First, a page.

From CodeRush to Resharper and Back...
I've been using CodeRush together with Refactor! Pro from DevExpress for over a year. A few weeks back I made a decision to leave my comfort zone and use Resharper from JetBrains for a few weeks .
- It's only when you're uncomfortable you really learn.
- I wanted to get a better feeling what some of my friends in the Alt.Net community is raving about when they talk about Resharper. (It is my perception that among Alt.Netters Resharper has a stronger foothold.)
- My CodeRush subscription (which comes bundled with Refactor! Pro) was about to expire. (99$ to renew)
- A need for change...
To be fair, I consider myself a CodeRush power user and I have invested significant amounts of time learning it. I am biased towards preferring CodeRush even if only in the sense that I don't want to loose my own investement. CodeRush comes bundled with Refactor! Pro, so whenever I write CodeRush it implies Refactor! Pro as well.
I'm not going to make this an exhaustive comparison, but rather try to point out the major areas of concern in my case. The bottom line is that both tools are excellent.
Note: It's beyond me how someone can write code without the support that is given from tools like these.
Here's what I did 3 weeks ago:
- Uninstalled CodeRush and Refactor! Pro (v 3.0.8)
- Downloaded and installed ReSharper (v 4.1)
- Downloaded the keyboard map for ReSharper.
- Read through 31 days of ReSharper by Joe White.
- I started to watch the tutorial videos on the JetBrains site, but I found them annoying.
I did the above in a couple of hours during an evening at home. I also remapped some of the key mappings to match those of CodeRush so make the transition easier. After a few hours of coding (with the keyboard map close), my biggest surprise was that I didn't slow down as much as I expected.
I managed to stay with ReSharper for the 14 day trial period, but then unistalled it and reinstalled CodeRush. Here are the main comparisons that I made.
The ReSharper navigation is just better than that of CodeRush. For example, the following code is common in our system.
There are many classes that implement ISomeInterface and I often will position the caret on DoSomething() where the next action is to navigate to the implementation that I'm currently interested in. ReSharper prompts me with a list of implementations and I just select one and it takes me there.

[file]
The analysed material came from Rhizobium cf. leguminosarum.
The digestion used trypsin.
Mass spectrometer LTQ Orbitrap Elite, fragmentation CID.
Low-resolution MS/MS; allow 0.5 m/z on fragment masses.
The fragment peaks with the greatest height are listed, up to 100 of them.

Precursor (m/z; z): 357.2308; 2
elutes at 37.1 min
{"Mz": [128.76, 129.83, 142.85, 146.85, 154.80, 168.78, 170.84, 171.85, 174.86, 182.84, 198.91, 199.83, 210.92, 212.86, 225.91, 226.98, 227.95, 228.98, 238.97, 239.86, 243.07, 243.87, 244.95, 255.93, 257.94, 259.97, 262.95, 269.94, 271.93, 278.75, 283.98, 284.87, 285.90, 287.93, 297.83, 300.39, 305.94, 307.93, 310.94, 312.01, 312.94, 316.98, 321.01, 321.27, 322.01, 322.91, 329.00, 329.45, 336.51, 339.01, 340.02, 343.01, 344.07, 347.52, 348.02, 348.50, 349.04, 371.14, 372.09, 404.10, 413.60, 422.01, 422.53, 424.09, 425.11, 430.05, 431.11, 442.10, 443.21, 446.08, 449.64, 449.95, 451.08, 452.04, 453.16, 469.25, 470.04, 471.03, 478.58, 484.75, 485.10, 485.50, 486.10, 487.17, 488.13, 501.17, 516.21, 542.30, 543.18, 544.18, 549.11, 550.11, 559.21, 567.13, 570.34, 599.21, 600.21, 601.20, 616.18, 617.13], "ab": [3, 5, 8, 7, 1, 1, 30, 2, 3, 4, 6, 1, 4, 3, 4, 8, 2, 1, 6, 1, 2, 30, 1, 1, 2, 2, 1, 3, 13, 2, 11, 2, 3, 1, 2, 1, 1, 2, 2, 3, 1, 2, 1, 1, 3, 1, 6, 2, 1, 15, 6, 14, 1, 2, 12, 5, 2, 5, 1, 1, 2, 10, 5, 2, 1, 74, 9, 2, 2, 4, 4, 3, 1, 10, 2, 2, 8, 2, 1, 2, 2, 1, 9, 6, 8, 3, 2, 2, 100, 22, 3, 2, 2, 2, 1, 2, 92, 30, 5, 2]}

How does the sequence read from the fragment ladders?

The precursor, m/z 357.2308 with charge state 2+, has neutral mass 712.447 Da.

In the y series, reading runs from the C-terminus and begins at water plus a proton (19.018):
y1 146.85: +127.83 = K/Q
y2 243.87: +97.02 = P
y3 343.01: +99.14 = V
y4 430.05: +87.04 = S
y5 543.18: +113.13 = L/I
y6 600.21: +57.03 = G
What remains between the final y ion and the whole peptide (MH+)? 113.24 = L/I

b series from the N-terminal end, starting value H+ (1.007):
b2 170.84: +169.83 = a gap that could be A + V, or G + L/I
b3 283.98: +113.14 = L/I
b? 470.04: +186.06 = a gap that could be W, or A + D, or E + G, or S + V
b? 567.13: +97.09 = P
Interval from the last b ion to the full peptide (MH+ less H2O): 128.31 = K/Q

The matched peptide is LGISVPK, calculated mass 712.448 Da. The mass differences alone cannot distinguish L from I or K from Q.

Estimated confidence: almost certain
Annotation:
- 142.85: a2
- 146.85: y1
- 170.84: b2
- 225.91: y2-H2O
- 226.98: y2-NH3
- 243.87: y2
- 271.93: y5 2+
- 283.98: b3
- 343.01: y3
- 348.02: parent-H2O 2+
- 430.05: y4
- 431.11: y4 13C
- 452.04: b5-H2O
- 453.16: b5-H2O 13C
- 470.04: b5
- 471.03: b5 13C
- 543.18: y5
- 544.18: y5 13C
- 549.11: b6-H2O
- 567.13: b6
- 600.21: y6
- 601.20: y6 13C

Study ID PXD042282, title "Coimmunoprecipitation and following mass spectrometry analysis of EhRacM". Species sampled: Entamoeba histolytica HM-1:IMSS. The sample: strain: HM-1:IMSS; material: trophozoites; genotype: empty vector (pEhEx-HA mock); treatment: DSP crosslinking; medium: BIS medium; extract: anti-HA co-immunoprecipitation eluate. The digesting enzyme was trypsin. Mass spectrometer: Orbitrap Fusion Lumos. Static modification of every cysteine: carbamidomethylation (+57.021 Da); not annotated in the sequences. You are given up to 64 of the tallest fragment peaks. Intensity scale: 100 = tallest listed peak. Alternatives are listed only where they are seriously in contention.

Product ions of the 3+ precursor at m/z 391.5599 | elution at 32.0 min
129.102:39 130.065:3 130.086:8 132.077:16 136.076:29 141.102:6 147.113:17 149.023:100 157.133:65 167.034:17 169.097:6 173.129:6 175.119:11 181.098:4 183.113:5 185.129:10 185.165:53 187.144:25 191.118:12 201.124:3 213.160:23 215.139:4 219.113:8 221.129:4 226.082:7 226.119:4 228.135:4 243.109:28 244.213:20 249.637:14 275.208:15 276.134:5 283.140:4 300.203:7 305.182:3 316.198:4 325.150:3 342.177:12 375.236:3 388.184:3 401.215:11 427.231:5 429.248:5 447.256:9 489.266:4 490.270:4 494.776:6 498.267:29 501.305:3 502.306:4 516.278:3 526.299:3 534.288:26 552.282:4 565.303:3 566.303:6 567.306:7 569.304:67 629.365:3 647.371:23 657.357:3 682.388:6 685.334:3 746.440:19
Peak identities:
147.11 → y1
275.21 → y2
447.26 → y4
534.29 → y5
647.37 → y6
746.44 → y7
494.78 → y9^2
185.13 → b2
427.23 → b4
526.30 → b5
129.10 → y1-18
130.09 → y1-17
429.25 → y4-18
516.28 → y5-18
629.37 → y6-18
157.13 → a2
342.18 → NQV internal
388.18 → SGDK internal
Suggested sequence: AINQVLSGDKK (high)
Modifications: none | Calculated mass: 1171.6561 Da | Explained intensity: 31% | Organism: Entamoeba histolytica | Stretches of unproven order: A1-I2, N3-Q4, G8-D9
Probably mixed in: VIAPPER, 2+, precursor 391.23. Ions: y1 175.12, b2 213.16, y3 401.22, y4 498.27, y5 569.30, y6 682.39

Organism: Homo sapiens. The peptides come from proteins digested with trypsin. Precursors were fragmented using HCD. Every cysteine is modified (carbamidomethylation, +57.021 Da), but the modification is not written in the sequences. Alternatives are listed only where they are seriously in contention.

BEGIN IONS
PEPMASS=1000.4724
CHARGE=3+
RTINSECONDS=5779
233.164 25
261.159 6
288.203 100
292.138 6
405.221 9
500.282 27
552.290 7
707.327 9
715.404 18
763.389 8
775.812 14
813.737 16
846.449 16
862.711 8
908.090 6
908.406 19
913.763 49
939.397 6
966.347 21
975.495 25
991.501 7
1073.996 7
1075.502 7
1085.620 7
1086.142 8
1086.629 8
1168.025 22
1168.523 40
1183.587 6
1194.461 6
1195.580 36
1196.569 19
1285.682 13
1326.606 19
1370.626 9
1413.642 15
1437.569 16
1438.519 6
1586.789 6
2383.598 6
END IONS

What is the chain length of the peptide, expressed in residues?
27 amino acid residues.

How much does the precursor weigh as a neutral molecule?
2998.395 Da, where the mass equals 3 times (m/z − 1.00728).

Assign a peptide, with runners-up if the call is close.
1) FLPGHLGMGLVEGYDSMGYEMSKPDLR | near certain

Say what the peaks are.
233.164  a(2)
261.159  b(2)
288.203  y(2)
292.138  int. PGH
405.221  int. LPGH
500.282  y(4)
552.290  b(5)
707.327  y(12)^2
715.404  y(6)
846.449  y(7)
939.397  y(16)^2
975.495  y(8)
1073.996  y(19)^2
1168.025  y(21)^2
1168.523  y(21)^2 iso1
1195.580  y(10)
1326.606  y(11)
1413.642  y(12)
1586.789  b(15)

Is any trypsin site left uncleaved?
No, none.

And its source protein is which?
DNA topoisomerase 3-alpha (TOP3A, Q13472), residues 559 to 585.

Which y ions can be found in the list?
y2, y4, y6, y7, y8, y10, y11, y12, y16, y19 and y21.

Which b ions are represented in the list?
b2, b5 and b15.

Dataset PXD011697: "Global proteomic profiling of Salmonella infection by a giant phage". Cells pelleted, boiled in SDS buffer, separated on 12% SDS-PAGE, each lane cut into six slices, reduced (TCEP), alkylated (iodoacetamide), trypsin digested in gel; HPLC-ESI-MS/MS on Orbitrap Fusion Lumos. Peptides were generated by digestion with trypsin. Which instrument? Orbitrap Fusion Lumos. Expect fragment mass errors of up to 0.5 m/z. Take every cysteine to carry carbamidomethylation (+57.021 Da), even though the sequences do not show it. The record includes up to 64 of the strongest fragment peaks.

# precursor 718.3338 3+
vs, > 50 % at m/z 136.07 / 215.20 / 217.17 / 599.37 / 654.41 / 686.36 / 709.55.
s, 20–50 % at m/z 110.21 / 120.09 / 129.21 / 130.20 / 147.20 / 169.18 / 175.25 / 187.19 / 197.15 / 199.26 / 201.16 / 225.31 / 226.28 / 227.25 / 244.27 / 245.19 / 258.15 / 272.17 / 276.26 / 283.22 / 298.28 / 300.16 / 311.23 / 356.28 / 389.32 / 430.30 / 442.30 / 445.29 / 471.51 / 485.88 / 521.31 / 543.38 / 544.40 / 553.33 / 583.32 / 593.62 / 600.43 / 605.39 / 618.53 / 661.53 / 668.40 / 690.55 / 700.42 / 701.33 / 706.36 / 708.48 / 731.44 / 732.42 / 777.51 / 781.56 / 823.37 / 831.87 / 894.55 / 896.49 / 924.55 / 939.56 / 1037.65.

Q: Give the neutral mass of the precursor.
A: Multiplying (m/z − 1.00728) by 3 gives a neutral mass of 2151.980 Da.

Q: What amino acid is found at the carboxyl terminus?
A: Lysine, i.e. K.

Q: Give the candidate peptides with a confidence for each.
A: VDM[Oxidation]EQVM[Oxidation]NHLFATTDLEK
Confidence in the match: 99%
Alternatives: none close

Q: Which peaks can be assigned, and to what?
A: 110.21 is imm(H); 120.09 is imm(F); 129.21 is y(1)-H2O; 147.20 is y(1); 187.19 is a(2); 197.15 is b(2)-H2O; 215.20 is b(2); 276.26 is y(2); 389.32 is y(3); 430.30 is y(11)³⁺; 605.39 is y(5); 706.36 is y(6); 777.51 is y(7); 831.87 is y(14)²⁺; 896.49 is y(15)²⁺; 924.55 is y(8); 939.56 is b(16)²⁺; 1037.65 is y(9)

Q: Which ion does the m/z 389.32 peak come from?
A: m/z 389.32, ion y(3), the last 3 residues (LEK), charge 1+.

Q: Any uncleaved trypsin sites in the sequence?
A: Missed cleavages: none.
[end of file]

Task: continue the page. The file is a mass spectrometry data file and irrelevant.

+1 for ReSharper.
Both tools have very strong refactoring support. Refactor! Pro has many more refactorings, but the essentials are covered by ReSharper as well. (For me the line between CodeRush and Refactor! Pro is somewhat blurred)
+1 for Refactor! Pro
ReSharper's static code analysis is more mature than that of CodeRush. In the current daily builds of CodeRush there are too many false positives to make the feature very useful. DevExpress is however releasing a new version of CodeRush with static code analysis in the near future. I especially liked the feature in ReSharper that let me turn off CodeAnalysis for a specific file. (Excellent for designer generated files)
+1 for ReSharper
The CodeRush template engine is so much better than that of ReSharper that you can't compare between them. Any comparison will do CodeRush injustice. It should be noted that it takes time to learn the CodeRush templates, but once you do you will not give it up.
This is a deal breaker for me.
+5 for CodeRush
Both tools come with a significant learning curve. The CodeRush training window is indispensable when learning the template shortcuts. Other than that, you need to memorize shortcuts. DevExpress has started a video channel on their web site with lots of good tutorials.
ReSharper replaces the built in intellisense with its own. It is better than that of Visual Studio. It took me some time to get used to, but I liked it. I'll miss it! The template engine compensates somewhat for this.
For all of those who whine about all the arrows and UI fireworks in CodeRush, let me just state that I don't use any of it. I have them all turned off.
With that out of the way, the CodeRush UI much better than that of ReSharper. Not only in the way it looks, but in the way that it lets you work in a more fluid way. No dialogs or wizards. The preview of changes to your code before a refactoring is stunning. Stunning as in beautiful, but also very useful.
I didn't notice any performance problems with either. Machine spec: DELL M1730 Core2 x9000 at 3.0Ghz, 4GBRam, 2x200GB Raid0 HDD.
While I found the ReSharper unit test support very nice, it didn't add much to what I already use. CodeRush doesn't have a unit test tool.
A note about the future
CodeRush and ReSharper become more and more similar with every release. IMHO, the company that manages to get the community to invest in plugins for its tool will be the winner of this battle. On this account both companies are losers as of now. While they have great extensibility support, it's a dark art of those with too much time. I don't have any experience with developing plugins for ReSharper, but I saw a few complaints on blogs about lacking documentation and samples. The CodeRush plugin API is also mostly undocumented. Mark Miller of DevExpress has two excellent plugin tutorials, but developers need solid API documentation for plugin development to take off. I have several plugins in the drawer actually, but not enough time to dig through undocumented APIs to cover edge cases that don't appear in the samples that ship with the product.
As I stated earlier, both tools are very good, but CodeRush with Refactor! Pro let me develop with less friction.